★★★★★ December 23, 1960 Season 2 Episode 11
If you want to see where we are…HERE is a list of the episode
This one is a sentimental, touching, and timeless, episode of the Twilight Zone. I watch this every year around Christmas. One of the reasons Rod Serling wrote this episode is to see Art Carney play Santa Claus. This is a genuinely funny episode, with the humor feeling natural and enhancing the characters. There are no big laughs but rather many great moments.
John Fiedler plays Mr. Dundee does a great job and has good comedic moments with Robert P. Lieb who plays Flaherty. Fielder would appear on the Bob Newhart Show later on in the seventies. It was taped just three weeks before Christmas, it had a special effect on the cast and crew, and especially on the many children on the set. Production assistant Lillian Gallo later said there were more children performing on that show as extras than on the other tape shows, and she remembers their excitement and their joy. Sometimes, it was difficult for them to contain themselves during the times that you have to be quiet during the show.
One sour viewer was so enraged at the blasphemy of presenting a drunk as Santa Claus that he sent outraged letters to Serling, the network, and several newspapers.
This show was written by Rod Serling
Rod Serling’s Opening Narration:
This is Mr. Henry Corwin, normally unemployed, who once a year takes the lead role in the uniquely popular American institution, that of the department-store Santa Claus in a road-company version of ‘The Night Before Christmas’. But in just a moment Mr. Henry Corwin, ersatz Santa Claus, will enter a strange kind of North Pole which is one part the wondrous spirit of Christmas and one part the magic that can only be found… in the Twilight Zone.
Henry Corwin is a down and outer who is normally unemployed and who definitely drinks too much. Every year he works as a department store Santa Claus. This year however, he’s spent just a little too much time in the bar and is quite drunk by the time he shows up for work. He’s fired of course and deeply regrets what he’s done. In fact, Henry has a big heart and worries not only about the children he’s disappointed at the store but about all of those children who will not get what they’ve asked for Christmas. When he comes across a large bag of gifts, everything changes for the kids and for himself as well.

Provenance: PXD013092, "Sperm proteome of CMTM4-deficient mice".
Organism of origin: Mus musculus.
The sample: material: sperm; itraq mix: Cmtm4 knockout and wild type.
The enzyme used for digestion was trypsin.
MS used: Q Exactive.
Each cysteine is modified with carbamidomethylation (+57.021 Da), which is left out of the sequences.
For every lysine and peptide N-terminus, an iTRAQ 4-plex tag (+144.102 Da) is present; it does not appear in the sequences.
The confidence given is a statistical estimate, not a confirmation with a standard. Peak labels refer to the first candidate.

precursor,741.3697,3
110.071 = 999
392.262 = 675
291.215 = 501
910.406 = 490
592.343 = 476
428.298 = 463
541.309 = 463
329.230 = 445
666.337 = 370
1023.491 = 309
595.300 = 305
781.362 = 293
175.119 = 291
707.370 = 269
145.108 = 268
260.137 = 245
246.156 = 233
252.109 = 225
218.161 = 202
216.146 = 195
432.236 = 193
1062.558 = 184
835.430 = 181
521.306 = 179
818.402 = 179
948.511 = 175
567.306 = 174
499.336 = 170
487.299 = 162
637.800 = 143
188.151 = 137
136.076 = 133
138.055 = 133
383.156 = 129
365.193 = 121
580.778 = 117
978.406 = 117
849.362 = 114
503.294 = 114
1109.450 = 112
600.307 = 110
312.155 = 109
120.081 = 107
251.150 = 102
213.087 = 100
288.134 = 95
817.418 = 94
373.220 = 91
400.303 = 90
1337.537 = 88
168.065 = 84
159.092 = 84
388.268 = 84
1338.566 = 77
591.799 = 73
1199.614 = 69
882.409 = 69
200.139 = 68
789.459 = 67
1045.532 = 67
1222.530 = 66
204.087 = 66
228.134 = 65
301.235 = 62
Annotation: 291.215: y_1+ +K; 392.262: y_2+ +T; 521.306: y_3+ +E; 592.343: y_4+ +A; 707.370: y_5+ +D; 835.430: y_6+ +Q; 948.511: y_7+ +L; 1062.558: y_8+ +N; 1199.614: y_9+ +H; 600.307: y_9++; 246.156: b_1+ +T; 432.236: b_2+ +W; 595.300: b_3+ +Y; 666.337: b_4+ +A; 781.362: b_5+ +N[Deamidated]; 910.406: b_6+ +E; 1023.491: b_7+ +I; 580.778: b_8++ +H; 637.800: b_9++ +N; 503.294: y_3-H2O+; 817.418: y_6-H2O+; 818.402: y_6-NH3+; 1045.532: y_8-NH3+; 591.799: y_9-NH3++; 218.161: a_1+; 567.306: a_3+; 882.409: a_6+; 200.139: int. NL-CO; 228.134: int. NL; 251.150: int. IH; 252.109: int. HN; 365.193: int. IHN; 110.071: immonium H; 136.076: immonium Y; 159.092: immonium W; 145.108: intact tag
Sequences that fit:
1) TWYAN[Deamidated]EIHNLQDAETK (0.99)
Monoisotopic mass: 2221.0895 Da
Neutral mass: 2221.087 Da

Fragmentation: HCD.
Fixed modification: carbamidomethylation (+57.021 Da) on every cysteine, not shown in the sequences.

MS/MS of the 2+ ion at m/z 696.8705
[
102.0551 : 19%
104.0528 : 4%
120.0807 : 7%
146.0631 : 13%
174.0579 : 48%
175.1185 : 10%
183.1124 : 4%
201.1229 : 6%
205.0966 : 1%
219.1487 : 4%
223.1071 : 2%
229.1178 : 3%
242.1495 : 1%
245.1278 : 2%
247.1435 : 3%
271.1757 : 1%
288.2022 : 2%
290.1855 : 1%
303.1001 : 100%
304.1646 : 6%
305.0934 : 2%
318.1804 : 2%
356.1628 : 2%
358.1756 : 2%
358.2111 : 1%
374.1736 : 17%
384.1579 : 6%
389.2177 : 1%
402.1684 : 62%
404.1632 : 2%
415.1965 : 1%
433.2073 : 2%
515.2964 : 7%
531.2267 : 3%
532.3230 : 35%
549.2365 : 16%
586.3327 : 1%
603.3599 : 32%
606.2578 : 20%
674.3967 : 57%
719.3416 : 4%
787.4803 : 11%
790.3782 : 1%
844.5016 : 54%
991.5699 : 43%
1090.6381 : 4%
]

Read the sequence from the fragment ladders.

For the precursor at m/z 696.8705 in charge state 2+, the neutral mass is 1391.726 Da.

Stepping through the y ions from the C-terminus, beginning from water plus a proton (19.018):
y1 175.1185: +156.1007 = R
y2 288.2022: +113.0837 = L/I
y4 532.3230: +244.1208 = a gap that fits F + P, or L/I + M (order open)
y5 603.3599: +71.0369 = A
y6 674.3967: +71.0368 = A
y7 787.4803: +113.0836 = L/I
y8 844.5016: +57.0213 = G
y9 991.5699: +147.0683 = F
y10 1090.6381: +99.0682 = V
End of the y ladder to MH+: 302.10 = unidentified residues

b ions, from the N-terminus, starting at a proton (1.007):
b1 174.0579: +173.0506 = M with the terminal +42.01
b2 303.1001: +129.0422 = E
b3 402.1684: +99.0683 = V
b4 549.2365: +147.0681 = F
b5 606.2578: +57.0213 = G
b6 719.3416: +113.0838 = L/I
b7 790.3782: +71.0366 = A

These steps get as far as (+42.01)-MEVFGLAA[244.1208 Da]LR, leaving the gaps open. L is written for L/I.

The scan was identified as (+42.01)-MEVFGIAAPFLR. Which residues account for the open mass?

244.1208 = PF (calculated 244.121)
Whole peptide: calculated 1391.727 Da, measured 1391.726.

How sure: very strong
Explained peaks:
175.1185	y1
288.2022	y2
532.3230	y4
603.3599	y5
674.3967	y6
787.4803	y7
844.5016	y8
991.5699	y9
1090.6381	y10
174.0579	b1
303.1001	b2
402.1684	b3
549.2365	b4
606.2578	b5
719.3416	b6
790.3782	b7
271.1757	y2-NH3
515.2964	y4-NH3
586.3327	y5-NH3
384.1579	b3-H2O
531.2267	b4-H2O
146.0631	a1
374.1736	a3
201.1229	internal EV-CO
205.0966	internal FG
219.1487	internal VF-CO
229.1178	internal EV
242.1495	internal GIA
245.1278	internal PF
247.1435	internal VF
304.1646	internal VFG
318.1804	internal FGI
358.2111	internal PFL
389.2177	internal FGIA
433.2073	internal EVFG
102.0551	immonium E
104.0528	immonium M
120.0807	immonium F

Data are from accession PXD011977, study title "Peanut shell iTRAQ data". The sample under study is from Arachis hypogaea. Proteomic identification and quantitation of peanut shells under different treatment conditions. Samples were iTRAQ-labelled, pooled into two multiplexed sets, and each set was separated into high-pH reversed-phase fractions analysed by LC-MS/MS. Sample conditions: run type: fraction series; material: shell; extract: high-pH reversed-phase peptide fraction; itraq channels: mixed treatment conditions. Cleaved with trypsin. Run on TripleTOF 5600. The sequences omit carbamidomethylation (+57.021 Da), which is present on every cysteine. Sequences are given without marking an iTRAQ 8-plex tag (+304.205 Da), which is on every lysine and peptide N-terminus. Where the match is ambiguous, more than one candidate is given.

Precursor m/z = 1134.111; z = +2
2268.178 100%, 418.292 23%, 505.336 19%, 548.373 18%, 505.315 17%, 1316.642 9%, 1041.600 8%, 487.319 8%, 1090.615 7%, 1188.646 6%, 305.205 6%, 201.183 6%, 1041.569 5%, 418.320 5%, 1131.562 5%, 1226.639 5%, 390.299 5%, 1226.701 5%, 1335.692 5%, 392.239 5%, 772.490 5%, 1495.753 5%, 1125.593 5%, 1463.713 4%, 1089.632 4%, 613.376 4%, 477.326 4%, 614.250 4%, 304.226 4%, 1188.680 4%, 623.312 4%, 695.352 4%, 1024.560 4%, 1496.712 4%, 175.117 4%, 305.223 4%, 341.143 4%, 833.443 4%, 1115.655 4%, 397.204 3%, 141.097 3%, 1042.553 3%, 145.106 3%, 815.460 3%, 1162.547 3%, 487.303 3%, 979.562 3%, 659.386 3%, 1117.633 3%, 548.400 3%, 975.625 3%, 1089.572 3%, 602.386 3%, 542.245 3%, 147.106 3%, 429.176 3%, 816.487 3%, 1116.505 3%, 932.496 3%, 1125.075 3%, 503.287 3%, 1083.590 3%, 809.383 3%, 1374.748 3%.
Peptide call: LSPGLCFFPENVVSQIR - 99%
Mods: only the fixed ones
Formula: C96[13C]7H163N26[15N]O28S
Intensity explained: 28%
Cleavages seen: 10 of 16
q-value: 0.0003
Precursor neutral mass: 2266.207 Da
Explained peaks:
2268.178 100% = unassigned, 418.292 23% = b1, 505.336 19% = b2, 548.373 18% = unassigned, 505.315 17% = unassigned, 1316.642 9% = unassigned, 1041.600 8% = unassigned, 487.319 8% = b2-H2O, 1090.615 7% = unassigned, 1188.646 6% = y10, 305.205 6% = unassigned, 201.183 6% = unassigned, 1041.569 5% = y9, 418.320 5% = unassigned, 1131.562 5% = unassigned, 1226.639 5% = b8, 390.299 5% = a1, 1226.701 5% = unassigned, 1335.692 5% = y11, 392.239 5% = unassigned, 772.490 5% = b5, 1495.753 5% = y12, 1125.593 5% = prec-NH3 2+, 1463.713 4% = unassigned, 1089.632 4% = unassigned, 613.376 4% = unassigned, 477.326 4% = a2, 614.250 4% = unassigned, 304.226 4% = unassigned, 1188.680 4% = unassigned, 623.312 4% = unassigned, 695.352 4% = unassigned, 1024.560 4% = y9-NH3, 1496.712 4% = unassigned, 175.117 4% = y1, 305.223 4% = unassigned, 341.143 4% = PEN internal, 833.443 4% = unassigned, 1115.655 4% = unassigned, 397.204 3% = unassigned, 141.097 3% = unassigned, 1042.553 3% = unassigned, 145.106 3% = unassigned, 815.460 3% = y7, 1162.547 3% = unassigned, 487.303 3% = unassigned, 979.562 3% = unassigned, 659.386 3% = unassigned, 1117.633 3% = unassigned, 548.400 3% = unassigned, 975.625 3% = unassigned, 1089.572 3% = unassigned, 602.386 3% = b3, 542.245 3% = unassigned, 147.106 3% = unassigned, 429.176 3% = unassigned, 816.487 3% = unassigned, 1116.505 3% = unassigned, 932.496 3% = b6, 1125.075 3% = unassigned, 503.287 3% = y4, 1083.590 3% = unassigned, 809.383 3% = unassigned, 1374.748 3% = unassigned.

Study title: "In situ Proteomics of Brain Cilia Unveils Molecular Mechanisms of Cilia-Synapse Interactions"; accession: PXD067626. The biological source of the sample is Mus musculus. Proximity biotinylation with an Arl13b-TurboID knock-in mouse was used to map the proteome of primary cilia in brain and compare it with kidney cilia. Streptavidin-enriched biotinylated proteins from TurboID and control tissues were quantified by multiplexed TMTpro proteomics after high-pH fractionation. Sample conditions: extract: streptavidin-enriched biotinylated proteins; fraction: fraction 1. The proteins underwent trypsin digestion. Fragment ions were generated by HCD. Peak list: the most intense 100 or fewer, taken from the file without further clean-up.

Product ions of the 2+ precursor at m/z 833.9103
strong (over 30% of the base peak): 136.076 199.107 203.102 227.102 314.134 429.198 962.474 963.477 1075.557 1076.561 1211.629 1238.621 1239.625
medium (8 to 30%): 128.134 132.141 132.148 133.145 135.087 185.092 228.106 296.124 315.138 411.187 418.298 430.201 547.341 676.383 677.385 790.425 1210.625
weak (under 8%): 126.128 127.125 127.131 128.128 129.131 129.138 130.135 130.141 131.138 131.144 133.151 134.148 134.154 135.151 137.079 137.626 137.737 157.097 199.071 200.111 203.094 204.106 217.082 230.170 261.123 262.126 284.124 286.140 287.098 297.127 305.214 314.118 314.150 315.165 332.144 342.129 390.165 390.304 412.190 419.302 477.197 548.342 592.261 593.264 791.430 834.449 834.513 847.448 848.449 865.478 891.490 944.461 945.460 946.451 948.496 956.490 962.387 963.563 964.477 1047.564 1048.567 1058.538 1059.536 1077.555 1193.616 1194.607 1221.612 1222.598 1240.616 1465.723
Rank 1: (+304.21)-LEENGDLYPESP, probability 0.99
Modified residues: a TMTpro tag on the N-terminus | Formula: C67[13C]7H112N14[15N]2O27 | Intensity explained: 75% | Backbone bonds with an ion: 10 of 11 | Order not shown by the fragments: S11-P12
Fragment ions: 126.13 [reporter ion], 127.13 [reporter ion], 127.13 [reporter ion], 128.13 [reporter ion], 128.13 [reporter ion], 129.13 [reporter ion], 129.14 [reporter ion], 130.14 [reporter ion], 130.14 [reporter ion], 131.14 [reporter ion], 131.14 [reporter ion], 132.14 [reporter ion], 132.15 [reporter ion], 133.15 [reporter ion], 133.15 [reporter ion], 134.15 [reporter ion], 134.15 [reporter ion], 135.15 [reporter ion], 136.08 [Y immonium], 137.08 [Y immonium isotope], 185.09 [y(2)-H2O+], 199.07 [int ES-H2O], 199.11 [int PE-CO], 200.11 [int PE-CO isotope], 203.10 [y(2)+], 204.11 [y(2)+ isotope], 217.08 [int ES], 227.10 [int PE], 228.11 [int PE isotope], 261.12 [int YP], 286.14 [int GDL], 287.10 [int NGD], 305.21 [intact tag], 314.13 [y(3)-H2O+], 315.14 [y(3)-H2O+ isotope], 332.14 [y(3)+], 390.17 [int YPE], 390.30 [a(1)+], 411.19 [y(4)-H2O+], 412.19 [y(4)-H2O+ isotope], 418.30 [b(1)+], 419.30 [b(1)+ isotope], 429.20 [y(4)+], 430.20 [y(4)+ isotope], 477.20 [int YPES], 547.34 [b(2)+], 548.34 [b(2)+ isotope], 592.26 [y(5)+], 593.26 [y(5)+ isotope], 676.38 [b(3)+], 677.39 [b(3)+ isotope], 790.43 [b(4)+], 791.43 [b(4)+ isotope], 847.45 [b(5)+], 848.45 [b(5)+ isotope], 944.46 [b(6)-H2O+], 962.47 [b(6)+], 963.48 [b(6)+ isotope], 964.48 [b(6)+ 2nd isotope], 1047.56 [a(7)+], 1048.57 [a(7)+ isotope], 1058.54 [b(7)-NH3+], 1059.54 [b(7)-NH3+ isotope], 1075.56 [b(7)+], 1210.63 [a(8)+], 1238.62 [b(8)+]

Rod Serling’s Closing Narration:
A word to the wise to all the children of the twentieth century, whether their concern be pediatrics or geriatrics, whether they crawl on hands and knees and wear diapers or walk with a cane and comb their beards. There’s a wondrous magic to Christmas and there’s a special power reserved for little people. In short, there’s nothing mightier than the meek. And a Merry Christmas to each and all.
Rod Serling … Narrator / Self – Host (uncredited)
Art Carney … Henry Corwin
John Fiedler … Mr. Dundee
Robert P. Lieb … Flaherty
Val Avery … The Bartender
Meg Wyllie … Sister Florence
Kay Cousins Johnson … Irate Mother (as Kay Cousins)
Burt Mustin … Old Man
Steve Carruthers … Bar Patron (uncredited)
Andrea Darvi … Kid with Santa (uncredited)
Jimmy Garrett … Street Child (uncredited)
Larrian Gillespie … Elf (uncredited)
Jack Kenny … Man in Mission (uncredited)
Caryl Lincoln … Store Customer (uncredited)
Mathew McCue … Man in Mission (uncredited)
Frank Mills … Man in Mission (uncredited)
Mike Morelli … Man in Mission (uncredited)
Nan Peterson … Blonde in Bar (uncredited)
Ray Spiker … Man in Mission (uncredited)
Glen Walters … Store Customer (uncredited)